How to stay cool and safe as temperatures get hot and dangerous
As the Valley gets deeper into an early sweltering summer, one needs to know how to stay safe and cool.
All around the Valley, weather officials are forecasting the weekend temperatures of June 29-30 to rise as high as 116 to 118 degrees, and with that should come a lot of caution and limiting your time outdoors in order to best protect yourself from heat exhaustion or a heat stroke.
According to the National Weather Service, the Phoenix area averages 110 days of temperatures above 100 degrees, and seniors, children and animals are especially vulnerable to the heat.
First, stay hydrated and drink plenty of water. Heed your body’s warnings if you do work outdoors. Keep an eye on young children and neighbors, especially if they are elderly.
The Maricopa Association of Governments (MAG) also has partnered with non-profit organizations, the faith-based community, cities and towns in the region and others to form the Heat Relief Network and to provide heat relief maps.
Two maps have been created to indicate resources available in the community and are available on the organization’s website, www.azmag.gov.
The collection map provides regional locations that are collecting bottled water and other donations such as clothing, unopened sun block, and food items for those who are in need. The hydration and refuge map indicates regional locations that people can go to for water, refuge or both.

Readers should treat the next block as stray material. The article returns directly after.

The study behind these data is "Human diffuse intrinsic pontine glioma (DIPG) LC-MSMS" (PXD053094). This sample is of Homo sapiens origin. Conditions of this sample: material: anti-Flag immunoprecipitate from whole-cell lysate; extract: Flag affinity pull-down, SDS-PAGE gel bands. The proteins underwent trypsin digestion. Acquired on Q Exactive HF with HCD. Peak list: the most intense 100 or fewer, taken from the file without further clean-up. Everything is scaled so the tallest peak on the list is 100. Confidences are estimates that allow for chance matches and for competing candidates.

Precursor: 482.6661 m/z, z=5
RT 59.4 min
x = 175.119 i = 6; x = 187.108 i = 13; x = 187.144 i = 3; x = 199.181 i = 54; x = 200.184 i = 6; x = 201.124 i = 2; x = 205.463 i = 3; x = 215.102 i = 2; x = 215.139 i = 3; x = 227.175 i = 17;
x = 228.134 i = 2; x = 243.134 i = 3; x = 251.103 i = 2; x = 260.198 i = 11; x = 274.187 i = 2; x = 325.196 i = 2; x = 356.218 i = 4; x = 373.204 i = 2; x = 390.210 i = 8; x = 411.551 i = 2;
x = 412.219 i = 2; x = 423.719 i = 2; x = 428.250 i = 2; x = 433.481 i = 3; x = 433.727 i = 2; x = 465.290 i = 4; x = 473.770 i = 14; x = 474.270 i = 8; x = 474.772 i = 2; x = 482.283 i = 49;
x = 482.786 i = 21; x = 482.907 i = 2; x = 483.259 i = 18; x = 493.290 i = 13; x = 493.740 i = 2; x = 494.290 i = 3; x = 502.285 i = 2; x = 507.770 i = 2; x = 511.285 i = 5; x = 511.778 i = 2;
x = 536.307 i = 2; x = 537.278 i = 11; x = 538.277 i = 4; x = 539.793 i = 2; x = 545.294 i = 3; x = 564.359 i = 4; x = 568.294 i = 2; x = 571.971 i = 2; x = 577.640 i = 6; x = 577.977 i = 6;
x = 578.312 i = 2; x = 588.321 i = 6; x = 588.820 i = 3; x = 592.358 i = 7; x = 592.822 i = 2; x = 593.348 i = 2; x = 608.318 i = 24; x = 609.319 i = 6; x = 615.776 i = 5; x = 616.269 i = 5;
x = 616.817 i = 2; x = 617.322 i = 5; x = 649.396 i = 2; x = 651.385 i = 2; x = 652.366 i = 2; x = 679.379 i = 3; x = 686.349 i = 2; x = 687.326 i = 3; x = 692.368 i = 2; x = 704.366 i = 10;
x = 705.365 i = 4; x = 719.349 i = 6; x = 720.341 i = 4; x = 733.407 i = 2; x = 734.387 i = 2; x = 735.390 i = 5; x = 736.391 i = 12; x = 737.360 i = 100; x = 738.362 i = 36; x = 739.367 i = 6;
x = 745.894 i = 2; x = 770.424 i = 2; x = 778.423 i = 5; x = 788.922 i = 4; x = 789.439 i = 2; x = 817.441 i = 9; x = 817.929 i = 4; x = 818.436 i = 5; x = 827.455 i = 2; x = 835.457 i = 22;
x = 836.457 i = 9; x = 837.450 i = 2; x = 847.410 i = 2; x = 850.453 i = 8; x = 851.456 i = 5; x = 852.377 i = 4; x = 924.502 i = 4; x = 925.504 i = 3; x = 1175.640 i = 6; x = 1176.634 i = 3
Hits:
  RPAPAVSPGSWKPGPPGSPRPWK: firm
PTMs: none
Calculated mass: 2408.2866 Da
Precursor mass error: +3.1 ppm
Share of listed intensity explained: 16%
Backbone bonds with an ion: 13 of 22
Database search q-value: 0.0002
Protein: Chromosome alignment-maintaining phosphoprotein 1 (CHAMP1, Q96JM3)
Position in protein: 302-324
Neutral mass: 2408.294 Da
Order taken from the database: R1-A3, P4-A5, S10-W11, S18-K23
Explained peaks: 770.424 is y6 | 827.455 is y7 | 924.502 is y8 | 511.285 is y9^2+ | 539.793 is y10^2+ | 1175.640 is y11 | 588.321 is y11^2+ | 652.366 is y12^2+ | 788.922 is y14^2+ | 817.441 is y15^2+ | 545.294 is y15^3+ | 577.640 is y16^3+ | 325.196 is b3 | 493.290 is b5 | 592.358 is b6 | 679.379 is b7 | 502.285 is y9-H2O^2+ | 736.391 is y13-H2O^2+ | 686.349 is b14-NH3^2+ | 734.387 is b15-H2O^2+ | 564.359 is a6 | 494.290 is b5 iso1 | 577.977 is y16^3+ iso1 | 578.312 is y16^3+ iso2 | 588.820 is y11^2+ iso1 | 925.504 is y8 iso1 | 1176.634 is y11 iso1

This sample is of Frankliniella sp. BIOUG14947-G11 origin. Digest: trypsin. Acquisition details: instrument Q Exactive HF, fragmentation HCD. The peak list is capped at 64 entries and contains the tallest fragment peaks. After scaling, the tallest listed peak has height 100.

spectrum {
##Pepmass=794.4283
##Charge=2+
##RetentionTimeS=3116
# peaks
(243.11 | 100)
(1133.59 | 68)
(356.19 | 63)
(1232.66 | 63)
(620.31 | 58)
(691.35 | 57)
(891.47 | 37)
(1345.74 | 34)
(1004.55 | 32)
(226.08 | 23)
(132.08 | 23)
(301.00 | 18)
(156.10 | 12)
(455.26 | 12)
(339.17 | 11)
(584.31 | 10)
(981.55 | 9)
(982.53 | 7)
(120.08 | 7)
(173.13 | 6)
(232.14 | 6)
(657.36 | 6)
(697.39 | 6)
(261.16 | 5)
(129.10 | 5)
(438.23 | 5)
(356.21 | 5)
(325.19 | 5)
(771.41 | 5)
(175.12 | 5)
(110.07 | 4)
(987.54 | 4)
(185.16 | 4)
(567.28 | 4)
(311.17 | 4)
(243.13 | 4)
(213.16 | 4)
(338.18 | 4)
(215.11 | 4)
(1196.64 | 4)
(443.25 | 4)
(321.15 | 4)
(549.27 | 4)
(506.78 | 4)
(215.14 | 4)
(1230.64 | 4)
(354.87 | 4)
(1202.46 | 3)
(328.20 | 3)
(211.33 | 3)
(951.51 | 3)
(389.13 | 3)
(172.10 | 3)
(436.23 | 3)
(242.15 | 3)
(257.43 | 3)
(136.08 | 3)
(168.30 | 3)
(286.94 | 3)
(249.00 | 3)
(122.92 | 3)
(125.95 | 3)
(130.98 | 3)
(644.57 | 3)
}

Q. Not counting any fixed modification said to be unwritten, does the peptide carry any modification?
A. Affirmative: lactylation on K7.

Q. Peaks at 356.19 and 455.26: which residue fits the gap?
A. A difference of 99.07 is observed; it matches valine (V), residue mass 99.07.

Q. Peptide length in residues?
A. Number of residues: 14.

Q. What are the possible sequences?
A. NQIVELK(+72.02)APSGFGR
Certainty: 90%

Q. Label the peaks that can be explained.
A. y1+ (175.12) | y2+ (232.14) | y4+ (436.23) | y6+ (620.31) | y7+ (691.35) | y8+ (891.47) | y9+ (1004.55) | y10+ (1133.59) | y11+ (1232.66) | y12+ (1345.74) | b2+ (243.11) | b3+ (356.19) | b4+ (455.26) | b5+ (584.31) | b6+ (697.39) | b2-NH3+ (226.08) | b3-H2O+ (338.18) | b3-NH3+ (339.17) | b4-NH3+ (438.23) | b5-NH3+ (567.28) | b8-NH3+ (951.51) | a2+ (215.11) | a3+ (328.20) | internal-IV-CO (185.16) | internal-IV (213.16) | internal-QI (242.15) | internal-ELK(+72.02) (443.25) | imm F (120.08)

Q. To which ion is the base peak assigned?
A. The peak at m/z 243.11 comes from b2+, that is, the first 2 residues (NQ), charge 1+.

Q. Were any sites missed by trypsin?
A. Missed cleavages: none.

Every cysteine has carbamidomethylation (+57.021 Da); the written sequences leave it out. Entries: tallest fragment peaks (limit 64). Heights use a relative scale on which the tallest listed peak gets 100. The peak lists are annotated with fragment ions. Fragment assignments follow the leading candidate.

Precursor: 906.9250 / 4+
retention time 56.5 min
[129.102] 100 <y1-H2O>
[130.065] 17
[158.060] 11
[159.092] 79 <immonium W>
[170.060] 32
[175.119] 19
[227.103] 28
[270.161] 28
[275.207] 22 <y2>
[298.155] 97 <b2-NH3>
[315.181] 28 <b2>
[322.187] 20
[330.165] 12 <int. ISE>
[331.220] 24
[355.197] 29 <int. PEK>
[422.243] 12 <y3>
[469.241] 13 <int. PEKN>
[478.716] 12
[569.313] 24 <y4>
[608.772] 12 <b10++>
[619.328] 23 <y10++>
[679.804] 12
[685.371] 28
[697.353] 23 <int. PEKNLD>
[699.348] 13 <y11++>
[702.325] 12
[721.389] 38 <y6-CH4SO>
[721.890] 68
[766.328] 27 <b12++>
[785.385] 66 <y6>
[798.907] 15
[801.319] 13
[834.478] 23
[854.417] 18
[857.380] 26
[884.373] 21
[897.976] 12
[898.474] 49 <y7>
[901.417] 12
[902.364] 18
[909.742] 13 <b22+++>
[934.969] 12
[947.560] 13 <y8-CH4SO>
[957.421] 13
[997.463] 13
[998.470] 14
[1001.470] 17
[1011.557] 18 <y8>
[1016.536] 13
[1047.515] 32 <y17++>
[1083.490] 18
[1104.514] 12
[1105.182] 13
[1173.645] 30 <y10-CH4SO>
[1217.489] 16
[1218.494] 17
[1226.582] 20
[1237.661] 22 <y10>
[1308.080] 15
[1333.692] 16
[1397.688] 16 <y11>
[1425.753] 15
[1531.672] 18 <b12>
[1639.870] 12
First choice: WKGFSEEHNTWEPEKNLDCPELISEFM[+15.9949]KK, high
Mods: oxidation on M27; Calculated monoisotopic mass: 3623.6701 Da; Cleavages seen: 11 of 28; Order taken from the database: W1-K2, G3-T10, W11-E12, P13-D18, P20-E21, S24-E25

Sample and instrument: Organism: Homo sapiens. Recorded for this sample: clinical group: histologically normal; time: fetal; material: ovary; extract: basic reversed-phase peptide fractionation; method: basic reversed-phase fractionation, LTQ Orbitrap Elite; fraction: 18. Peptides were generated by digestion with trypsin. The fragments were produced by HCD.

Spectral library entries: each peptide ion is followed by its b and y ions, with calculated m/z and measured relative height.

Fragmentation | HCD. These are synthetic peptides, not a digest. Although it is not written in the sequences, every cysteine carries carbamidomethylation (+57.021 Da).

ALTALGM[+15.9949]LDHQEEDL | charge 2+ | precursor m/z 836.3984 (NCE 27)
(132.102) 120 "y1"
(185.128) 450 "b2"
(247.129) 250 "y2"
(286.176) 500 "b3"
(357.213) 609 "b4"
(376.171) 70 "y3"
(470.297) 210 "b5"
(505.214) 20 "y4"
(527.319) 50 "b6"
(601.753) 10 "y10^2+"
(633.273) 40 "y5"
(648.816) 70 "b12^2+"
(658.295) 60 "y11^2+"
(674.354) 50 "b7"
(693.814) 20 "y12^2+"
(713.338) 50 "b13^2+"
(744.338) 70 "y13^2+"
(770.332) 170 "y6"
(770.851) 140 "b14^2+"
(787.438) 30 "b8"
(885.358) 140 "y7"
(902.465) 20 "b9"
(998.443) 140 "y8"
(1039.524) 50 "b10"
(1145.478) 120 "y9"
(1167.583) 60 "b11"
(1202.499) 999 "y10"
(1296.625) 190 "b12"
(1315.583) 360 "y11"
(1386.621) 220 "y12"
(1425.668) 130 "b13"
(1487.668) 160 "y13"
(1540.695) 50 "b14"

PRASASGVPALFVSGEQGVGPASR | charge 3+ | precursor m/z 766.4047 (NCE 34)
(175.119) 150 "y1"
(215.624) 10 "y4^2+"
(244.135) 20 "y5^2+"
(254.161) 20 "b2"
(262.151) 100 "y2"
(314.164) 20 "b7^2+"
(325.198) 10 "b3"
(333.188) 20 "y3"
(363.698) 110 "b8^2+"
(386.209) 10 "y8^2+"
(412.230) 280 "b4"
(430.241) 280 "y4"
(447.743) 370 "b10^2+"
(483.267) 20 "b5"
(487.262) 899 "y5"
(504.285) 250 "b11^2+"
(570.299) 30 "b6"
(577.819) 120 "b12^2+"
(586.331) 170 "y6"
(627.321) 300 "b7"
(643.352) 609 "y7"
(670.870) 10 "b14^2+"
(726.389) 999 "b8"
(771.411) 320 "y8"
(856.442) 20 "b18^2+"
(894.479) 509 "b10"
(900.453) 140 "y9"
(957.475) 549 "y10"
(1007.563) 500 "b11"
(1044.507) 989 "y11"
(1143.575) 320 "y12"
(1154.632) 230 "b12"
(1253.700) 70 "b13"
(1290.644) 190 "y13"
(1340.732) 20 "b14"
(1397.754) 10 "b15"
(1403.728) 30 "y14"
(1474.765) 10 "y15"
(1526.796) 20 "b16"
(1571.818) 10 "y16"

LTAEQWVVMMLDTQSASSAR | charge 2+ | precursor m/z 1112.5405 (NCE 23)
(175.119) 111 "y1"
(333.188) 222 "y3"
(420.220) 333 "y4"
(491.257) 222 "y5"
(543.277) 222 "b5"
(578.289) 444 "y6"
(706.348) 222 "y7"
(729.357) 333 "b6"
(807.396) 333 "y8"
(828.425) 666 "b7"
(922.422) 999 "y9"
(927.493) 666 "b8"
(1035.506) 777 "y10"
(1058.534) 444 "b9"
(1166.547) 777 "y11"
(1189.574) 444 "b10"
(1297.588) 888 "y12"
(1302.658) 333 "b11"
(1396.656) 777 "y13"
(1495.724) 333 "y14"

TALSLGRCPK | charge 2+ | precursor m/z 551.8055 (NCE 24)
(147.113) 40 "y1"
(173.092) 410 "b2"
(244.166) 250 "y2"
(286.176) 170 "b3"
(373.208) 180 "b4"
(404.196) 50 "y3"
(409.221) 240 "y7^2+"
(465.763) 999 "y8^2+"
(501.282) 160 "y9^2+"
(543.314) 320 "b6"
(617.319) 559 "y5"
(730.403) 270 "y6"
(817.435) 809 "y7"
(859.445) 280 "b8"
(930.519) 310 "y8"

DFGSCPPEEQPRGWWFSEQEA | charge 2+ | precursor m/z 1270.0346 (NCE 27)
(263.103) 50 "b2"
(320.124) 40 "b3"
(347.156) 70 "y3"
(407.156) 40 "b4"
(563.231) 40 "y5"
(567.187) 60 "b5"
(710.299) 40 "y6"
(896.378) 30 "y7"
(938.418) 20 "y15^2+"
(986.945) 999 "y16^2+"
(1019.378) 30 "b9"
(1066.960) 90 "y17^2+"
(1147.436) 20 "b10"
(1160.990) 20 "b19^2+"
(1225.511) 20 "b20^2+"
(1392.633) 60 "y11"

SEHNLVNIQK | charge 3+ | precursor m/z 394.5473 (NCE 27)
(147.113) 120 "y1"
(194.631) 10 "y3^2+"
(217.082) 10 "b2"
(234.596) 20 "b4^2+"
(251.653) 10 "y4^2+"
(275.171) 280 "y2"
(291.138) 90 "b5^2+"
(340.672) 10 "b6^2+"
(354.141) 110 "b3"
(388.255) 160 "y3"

For additional information on regional heat relief efforts, please contact Brande Mead at MAG’s office in Phoenix, (602) 452-5060.
Some tips to staying safe and cool:
Reduce your activities immediately and get into a cooler environment.
Avoid thermal shock. Acclimatize yourself gradually to warmer weather. Take it extra easy for the first two or three hot days.
Stay hydrated. Drink before you're thirsty and drink often. Make sure you drink plenty of water before an activity, during and after.
Avoid "heat hangover." Continue to drink fluids even after strenuous activity. This will enable the body to maintain optimum hydration, and help prevent the after effects of heat exposure such as headaches and fatigue.
Wear a hat. Keep your head and neck covered. The greatest amount of heat loss from the body occurs at the head. This is why it is important to wear a hat in the sun. Always wear light colored and lightweight clothing too.
Be aware of pets: Keep an eye on pets that often stay outdoors by making sure they have plenty of cool water and shade and bring them inside whenever possible.
Avoid alcohol. Drinking beer, wine and liquor will speed up dehydration and can double the risks you face from the heat. Also avoid caffeine or large amounts of sugar. Those will dehydrate the body as well.
Check on your neighbor. Try doing this several times a day. This is especially important if they're older, in poor health or live alone.
Take extra care of young children. Children are most susceptible to heat injury if they're 18 months or younger.
Eat light meals. Foods like proteins, that increase metabolic heat production, also increase water loss. A full stomach may lead to cramps.
Limit outdoor activity. Avoid outdoor activity between 11 a.m. and 3 p.m. when the sun is at its peak intensity. If you have to be active during this time frame, drink a MINIMUM of 16 to 32 ounces of water EVERY HOUR.
Take advantage of air conditioning: Take advantage of shopping malls, movie theaters or the library to escape the heat for a few hours.
Source: Arizona Department of Health Services